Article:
If the Broncos are 2-6 after a road game against the Colts, they should be looking toward the future. Veterans like Von Miller, Chris Harris Jr., Emmanuel Sanders and Derek Wolfe would rightfully be on the block leading up to the NFL’s trade deadline Oct. 29. And if a contender suddenly found itself in a pinch at quarterback (see New Orleans or Pittsburgh), Flacco would probably bring a decent haul in return from a team trying to save its season.
In that scenario, the final eight games of the season would be all about getting the next generation of Broncos ready to become the faces of the franchise. Suddenly, it would be Bradley Chubb, Courtland Sutton, Royce Freeman, Phillip Lindsay, Dalton Risner, Justin Simmons and Noah Fant who would be the focal point of the team down the stretch.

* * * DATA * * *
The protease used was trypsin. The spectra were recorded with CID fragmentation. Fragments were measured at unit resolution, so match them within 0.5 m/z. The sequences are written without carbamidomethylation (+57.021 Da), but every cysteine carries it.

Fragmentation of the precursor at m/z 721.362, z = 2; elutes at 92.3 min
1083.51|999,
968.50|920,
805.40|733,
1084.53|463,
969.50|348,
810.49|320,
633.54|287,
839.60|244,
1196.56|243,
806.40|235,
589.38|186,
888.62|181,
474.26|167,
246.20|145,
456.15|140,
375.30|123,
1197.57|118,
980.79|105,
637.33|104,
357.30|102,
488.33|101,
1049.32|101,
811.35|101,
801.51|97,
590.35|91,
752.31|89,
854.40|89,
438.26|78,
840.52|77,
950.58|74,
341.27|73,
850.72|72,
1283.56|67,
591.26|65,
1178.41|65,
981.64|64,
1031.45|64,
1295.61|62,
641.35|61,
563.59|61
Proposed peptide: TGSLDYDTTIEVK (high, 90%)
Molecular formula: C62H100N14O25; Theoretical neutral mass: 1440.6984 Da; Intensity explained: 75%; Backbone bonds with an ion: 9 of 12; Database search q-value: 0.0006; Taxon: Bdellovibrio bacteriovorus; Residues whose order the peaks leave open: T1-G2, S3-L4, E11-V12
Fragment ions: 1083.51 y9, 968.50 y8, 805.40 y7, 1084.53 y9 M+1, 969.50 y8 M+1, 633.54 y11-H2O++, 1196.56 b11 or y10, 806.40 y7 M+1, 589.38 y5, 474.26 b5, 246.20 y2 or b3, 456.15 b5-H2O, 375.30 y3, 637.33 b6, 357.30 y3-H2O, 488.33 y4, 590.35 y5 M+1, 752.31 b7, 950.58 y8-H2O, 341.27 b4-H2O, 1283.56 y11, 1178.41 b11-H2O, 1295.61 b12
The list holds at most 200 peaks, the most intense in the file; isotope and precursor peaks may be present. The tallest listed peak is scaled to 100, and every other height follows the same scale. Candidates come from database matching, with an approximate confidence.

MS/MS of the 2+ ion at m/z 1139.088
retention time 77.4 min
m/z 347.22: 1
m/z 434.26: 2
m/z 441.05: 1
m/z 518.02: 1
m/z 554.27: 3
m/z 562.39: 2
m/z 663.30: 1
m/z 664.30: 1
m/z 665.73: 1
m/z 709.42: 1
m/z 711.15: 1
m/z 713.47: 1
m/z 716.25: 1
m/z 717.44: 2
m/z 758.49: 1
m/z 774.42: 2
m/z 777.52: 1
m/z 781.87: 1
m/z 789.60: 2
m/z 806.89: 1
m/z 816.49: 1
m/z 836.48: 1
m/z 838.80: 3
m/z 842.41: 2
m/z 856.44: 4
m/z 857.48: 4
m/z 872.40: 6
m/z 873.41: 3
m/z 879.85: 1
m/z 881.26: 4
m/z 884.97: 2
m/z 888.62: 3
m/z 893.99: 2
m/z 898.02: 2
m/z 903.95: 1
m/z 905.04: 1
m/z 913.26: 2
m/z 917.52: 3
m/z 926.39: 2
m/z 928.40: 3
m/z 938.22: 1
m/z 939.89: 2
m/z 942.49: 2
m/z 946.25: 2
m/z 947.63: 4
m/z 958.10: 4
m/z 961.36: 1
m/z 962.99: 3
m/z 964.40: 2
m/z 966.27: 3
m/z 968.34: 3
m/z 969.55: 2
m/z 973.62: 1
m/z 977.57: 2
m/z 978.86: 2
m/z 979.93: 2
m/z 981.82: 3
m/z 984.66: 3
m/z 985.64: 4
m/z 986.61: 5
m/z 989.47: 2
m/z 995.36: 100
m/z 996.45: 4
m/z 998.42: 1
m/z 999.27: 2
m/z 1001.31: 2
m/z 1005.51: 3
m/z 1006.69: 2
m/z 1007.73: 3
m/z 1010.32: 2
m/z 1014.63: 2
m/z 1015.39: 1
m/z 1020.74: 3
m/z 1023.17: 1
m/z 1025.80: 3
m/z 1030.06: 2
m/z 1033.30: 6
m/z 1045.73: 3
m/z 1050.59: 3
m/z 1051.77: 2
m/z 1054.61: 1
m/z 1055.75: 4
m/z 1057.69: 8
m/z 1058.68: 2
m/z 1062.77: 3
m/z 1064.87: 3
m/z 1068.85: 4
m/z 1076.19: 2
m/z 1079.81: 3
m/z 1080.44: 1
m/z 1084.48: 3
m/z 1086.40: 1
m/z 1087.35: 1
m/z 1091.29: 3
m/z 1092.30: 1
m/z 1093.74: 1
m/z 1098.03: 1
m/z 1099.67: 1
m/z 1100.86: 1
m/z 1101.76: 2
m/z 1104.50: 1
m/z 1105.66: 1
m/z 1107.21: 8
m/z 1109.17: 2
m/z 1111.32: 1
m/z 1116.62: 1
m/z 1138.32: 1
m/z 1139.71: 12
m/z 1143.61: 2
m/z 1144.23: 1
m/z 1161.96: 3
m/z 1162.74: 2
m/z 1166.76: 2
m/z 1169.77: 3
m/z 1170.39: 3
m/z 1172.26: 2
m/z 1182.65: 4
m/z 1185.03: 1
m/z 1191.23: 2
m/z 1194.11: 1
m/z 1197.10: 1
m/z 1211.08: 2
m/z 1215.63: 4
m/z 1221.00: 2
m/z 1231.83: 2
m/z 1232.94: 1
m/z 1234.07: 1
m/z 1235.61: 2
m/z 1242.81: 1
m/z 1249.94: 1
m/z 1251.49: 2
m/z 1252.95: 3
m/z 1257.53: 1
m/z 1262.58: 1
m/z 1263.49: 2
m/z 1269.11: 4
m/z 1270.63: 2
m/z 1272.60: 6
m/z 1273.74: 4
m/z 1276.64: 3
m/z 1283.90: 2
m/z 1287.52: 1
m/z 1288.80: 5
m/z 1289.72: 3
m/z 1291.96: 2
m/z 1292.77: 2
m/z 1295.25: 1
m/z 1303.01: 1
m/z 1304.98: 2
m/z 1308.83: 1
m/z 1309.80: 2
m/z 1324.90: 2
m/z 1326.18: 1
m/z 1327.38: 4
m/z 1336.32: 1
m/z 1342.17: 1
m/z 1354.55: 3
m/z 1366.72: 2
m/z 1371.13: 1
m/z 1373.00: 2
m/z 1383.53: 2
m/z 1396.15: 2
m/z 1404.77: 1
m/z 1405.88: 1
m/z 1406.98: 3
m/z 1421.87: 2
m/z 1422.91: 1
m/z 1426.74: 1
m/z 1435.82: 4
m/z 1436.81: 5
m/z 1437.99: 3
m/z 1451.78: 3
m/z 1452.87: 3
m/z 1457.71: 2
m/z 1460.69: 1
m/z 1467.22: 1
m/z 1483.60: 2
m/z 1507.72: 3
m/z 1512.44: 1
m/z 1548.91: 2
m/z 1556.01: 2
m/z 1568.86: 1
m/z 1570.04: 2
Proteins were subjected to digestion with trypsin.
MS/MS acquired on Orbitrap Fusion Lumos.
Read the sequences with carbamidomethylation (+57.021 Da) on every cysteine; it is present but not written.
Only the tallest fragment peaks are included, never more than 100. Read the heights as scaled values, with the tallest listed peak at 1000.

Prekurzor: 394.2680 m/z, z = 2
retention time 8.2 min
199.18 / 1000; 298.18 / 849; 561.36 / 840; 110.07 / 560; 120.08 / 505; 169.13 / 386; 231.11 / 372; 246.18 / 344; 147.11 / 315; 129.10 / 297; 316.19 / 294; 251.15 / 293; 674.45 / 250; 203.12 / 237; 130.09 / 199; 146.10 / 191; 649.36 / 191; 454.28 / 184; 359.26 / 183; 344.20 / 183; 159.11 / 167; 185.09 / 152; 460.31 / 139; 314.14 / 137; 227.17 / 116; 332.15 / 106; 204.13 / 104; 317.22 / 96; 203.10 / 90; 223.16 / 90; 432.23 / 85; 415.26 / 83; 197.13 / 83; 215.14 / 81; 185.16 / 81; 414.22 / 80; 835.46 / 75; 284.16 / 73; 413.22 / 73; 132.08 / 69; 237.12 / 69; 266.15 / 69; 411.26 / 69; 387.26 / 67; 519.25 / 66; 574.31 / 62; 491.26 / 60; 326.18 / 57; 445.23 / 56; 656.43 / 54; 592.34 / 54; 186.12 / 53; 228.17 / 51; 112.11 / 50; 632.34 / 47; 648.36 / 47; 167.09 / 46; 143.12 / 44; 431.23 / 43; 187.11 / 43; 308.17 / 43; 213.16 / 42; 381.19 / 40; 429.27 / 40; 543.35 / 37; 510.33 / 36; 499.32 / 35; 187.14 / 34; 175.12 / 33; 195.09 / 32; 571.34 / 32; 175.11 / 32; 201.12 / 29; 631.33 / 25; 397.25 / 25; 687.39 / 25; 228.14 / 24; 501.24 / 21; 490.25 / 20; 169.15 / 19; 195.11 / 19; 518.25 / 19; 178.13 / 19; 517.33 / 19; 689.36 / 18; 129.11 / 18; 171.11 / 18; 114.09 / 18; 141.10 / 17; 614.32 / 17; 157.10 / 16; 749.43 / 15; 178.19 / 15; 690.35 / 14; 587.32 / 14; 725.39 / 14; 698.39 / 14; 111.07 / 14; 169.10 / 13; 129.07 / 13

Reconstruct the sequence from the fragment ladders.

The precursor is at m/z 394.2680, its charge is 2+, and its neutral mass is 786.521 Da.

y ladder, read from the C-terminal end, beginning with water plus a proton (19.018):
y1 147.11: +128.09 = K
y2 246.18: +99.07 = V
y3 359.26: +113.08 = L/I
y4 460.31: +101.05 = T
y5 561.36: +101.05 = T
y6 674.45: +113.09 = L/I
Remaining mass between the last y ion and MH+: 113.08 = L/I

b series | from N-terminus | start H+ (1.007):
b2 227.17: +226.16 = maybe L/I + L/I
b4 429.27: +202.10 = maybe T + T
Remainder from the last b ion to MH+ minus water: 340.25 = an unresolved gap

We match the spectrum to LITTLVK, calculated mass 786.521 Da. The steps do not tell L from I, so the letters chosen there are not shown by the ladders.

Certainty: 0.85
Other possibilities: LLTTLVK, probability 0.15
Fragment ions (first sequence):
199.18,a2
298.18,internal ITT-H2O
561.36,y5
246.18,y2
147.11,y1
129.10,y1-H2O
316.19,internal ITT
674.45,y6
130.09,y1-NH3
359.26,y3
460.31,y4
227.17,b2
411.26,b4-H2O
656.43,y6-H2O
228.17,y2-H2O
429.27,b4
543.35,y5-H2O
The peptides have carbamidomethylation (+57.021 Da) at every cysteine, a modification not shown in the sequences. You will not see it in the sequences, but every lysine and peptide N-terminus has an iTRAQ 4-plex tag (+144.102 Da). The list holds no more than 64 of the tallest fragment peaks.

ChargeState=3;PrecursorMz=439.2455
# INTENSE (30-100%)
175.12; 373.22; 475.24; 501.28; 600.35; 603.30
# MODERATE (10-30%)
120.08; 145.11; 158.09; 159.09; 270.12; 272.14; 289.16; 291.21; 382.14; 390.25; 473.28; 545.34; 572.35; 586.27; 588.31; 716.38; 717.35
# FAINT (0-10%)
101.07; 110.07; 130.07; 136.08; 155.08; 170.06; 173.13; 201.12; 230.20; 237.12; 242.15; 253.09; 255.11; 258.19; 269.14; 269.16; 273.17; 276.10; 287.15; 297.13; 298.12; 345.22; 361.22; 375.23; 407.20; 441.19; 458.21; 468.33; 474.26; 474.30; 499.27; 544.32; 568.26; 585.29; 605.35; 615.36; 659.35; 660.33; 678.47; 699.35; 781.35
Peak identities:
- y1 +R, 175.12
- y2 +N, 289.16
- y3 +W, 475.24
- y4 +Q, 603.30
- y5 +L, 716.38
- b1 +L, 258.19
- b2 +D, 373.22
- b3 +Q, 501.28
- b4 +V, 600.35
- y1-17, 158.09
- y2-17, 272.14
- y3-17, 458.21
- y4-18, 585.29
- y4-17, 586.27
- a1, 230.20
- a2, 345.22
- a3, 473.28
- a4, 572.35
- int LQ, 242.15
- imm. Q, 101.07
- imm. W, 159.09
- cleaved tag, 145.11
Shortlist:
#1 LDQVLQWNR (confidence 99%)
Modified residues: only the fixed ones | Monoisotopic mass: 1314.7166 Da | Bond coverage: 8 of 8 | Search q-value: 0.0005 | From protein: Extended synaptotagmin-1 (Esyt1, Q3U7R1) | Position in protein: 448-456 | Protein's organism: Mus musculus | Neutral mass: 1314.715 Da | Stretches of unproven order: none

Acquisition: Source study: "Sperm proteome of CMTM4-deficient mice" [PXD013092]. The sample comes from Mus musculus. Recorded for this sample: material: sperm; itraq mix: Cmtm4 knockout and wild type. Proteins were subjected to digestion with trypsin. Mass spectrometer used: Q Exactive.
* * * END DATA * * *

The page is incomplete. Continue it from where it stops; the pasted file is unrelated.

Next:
And it would be Drew Lock at the helm, taking over in 2019 so he’d be ready to hit the ground running in 2020.
Nobody is rooting for that scenario to unfold; that would mean Denver is losing this season. But if it does happen, at least the change at QB would provide a light at the end of the tunnel.
That’s what’s happening right now in Arizona and the Big Apple. And it’s what will soon happen in D.C. The Cardinals, Giants and Redskins stink, but at least they’re getting a glimpse of the future by playing rookie quarterbacks.
Will the Broncos join that group?
It’s highly possible that they won’t be very good this year, either. But there’s no guarantee that they’re going to turn the page to a young signal caller no matter how poorly the season goes.
That would be the most-frustrating result of all.